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Keywords:

  • SPATIAL DISTRIBUTION;
  • GIS;
  • ZOOARCHAEOLOGY;
  • LOCAL DENSITY ANALYSIS;
  • LATE GLACIAL;
  • EL MIRÓN CAVE;
  • CANTABRIAN SPAIN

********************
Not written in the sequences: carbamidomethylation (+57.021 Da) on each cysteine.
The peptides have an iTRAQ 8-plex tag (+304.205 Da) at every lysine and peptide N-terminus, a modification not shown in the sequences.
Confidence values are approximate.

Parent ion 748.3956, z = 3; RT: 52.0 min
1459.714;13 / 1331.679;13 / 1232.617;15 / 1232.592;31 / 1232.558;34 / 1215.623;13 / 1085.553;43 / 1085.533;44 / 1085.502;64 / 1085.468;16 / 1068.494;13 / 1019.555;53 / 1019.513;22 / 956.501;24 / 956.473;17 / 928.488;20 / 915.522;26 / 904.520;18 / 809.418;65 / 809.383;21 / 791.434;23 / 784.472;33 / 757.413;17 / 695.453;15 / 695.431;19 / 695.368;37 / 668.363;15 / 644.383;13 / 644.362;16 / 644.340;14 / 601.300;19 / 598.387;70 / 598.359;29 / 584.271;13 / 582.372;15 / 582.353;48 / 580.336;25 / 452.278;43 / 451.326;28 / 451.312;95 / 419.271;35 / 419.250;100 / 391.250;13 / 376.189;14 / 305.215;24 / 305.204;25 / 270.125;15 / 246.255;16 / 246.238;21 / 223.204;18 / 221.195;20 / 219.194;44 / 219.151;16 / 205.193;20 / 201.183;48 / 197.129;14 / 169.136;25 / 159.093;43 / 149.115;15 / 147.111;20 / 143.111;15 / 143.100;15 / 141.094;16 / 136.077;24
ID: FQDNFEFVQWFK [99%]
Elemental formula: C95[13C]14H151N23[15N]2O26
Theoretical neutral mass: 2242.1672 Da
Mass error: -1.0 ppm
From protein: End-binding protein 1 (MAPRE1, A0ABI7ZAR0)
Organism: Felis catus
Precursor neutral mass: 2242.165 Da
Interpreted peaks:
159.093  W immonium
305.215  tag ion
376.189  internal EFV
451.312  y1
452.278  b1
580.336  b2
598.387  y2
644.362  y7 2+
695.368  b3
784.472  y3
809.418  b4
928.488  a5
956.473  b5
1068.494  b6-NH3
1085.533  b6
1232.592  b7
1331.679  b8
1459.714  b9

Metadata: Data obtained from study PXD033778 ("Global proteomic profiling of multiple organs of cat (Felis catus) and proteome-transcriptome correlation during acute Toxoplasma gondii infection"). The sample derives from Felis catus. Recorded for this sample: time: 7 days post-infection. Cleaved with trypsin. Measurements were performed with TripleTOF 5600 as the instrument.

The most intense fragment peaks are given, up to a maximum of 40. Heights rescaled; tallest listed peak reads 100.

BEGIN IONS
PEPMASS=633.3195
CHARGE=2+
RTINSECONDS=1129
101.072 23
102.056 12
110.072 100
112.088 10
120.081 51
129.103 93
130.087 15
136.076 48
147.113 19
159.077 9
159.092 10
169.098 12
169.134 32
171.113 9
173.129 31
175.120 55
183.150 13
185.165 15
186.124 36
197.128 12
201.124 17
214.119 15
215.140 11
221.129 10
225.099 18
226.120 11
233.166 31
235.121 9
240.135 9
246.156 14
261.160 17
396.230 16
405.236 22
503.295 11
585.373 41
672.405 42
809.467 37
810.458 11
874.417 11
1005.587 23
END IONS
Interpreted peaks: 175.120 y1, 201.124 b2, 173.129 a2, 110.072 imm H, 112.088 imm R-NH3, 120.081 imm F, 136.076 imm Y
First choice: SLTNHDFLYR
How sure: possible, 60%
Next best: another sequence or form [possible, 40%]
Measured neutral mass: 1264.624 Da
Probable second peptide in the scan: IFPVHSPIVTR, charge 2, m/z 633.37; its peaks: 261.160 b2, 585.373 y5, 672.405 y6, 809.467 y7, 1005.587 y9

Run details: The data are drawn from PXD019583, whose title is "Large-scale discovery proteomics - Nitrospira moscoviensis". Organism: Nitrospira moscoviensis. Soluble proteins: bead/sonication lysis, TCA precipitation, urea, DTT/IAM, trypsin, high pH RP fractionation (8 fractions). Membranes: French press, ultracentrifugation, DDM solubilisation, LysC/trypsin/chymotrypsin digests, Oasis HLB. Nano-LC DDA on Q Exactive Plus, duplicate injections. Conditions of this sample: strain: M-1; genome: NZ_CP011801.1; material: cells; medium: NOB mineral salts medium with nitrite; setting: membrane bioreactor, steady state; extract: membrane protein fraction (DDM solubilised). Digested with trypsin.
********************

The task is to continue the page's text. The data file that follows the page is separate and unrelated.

Geographical Information Systems (GIS) are being incorporated into archaeology as a technique to improve the understanding of spatial organization and the relationships among finds within specific areas. Although their use as a basic tool in predicting the location of archaeological sites or in assessing the extent of their catchment areas is relatively common, in general, they have less often been applied to the study of the spatial distribution of archaeological remains within individual deposits, and in particular to faunal assemblages. Despite this, they can prove essential to understanding dispersion and grouping patterns within deposits fully, and, together with various correlation analytical techniques, they provide valuable information about the economic organization of settlements and inhabitant lifeways. To demonstrate the potential of this methodology, a zooarchaeological GIS has been prepared for the Middle and Late Magdalenian and Azilian layers in El Mirón Cave (eastern Cantabria, Spain), and the spatial distribution patterns of various attributes of the archaeological record have been analysed. Significant conclusions in terms of type and duration of human occupation have been drawn.